Assessing influence within the Antarctic Treaty System

The first of the Government’s goals for the Australian Antarctic program is ‘to maintain the Antarctic Treaty System and enhance Australia’s influence within the system'. But what is influence and how is it achieved? This question is the focus of a major research project within the Law, Policy and International Relations Program of the Antarctic Cooperative Research Centre (Antarctic CRC). It is being undertaken in conjunction with the Australian Antarctic Division.

Australia and the Antarctic Treaty System

As an original signatory to the Treaty, Australia has played a significant part in the development of the Antarctic Treaty System (ATS). We were instrumental in negotiating the Treaty and, twenty years later, in the establishment of the Convention for the Conservation of Antarctic Marine Living Resources (CCAMLR). The conclusion of the Madrid Protocol in 1991 was also a direct result of Australia’s influence within the ATS.

Australia’s influence needs to be measured against changes within and outside the ATS. The increase in consultative parties and the demands of the CCAMLR Commission and the Committee on Environmental Protection (CEP) established under the Madrid Protocol, illustrate the scope of change within the system.

Influence within the ATS is more than ‘diplomatic clout’ measured by success in establishing international instruments. Australia’s longstanding commitment to Antarctic science is another area of influence, the importance of which is recognised in the Treaty and in the Protocol. The Australian Government’s Foresight report in 1997–98 recognised the linkage between our commitment to the ATS and the significance of longstanding scientific programs. This report emphasised that ‘Australia should enhance its influence in Antarctic matters through its lead role in Antarctic science and through its leadership in the Antarctic Treaty System'.


Exploring influence is a challenge. Significant practical and theoretical issues complicate measurement of influence, and assessing influence within international regimes is difficult as processes and outcomes are generally less ‘visible', and effort is not clearly linked to immediate outcomes.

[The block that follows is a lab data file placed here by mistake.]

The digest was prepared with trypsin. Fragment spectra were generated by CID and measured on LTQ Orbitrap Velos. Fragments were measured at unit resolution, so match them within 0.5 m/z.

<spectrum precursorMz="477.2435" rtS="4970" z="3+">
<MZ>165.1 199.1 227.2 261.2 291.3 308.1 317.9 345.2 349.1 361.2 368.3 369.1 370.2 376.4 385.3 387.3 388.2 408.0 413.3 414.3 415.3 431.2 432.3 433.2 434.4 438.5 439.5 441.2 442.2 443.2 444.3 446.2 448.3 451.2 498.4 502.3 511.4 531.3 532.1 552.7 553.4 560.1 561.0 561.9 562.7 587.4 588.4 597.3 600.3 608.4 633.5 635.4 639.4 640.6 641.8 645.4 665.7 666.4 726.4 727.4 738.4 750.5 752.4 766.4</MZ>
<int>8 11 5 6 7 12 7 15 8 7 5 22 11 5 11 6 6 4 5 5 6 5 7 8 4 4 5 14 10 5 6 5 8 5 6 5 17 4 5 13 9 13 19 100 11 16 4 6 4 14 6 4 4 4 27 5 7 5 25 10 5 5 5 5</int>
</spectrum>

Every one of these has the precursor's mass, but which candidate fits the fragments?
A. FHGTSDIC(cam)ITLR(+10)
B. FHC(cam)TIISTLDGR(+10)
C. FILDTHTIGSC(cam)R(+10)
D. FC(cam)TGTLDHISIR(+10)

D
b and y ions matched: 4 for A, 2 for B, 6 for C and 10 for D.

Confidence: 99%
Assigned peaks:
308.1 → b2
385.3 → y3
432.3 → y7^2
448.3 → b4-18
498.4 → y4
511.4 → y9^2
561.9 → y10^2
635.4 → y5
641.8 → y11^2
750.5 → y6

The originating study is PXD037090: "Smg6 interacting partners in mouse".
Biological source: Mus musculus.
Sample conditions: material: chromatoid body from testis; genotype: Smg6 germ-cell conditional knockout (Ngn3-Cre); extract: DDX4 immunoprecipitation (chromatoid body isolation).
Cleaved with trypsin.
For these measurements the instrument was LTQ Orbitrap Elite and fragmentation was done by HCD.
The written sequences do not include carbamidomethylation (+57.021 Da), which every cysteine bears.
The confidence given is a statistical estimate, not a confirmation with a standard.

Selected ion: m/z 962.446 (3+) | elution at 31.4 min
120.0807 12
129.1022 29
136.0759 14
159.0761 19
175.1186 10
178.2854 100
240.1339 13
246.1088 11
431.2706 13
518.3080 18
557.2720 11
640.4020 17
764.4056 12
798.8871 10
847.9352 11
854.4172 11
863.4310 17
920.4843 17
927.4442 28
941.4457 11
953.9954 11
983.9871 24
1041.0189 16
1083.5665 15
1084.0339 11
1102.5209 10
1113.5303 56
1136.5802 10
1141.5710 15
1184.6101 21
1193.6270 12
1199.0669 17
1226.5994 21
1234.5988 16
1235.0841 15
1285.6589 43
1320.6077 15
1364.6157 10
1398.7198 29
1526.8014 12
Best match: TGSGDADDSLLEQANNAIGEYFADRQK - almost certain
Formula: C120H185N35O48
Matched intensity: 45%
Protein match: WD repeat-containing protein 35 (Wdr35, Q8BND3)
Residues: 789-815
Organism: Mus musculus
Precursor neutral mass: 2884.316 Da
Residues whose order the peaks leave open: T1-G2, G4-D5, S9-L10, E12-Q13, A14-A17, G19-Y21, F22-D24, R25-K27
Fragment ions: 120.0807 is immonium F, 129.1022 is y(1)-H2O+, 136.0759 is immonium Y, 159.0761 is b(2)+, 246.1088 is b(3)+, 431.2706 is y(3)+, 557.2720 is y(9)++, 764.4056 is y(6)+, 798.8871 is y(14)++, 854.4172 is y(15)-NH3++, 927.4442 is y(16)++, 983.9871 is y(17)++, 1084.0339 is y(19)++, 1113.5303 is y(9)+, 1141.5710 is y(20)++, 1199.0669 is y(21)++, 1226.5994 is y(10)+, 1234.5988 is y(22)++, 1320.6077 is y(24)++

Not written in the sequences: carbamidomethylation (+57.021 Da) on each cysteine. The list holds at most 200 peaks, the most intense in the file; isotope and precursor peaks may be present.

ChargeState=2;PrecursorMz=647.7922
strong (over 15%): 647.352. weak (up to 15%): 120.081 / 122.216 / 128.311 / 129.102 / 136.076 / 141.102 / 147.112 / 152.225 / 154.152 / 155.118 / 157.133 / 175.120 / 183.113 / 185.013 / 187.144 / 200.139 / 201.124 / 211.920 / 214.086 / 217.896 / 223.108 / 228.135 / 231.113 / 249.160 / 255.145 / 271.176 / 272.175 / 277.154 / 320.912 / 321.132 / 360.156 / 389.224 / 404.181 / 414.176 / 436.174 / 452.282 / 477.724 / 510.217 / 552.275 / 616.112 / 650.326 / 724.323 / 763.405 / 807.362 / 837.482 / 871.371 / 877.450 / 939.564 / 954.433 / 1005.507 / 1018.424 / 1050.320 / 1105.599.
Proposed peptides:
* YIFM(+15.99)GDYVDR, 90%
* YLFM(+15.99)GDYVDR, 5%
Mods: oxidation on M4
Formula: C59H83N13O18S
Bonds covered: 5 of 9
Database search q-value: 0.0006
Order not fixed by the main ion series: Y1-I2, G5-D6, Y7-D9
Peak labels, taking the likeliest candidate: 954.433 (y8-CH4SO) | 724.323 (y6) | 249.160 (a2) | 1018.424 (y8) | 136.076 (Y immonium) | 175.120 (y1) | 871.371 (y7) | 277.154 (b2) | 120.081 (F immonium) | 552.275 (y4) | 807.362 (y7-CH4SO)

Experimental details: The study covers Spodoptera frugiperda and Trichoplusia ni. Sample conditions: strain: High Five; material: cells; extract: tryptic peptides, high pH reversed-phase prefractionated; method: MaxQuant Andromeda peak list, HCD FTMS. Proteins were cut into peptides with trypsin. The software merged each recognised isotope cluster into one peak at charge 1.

The considerable diplomatic and scientific effort expended over time on Antarctic issues clearly contributes to ‘influence'. Reputations for excellence in science or commitments to the system are distinct assets. Presence ‘at the table', whether at Antarctic Treaty Consultative Meetings or in scientific working groups, provide further opportunities to influence outcomes, particularly where decision making is based on consensus. The skills and abilities of individuals may also be critical. There are good examples of this from Australia in the development of the Madrid Protocol, the negotiation of the Antarctic Treaty and the development of CCAMLR.

Influence in the Antarctic Treaty System

The research project aims to explore national influence within the ATS at a period in which the ATS itself is undergoing change. The entry into force of the Madrid Protocol in 1998 instituted the CEP. As the CEP evolves its role within the ATS raises a number of important research questions about the relationship between itself and other institutions within the system, particularly SCAR and COMNAP, in relation to advice to the ATCM.

A focus of the research project is the examination of the nexus between national interests and the ongoing development of the ATS, and the influence exerted by individual States. The research is directed at measuring influence and identifying ways in which it is maximised.

Marcus Haward
Law, Policy and International Relations Program,
IASOS and Antarctic CRC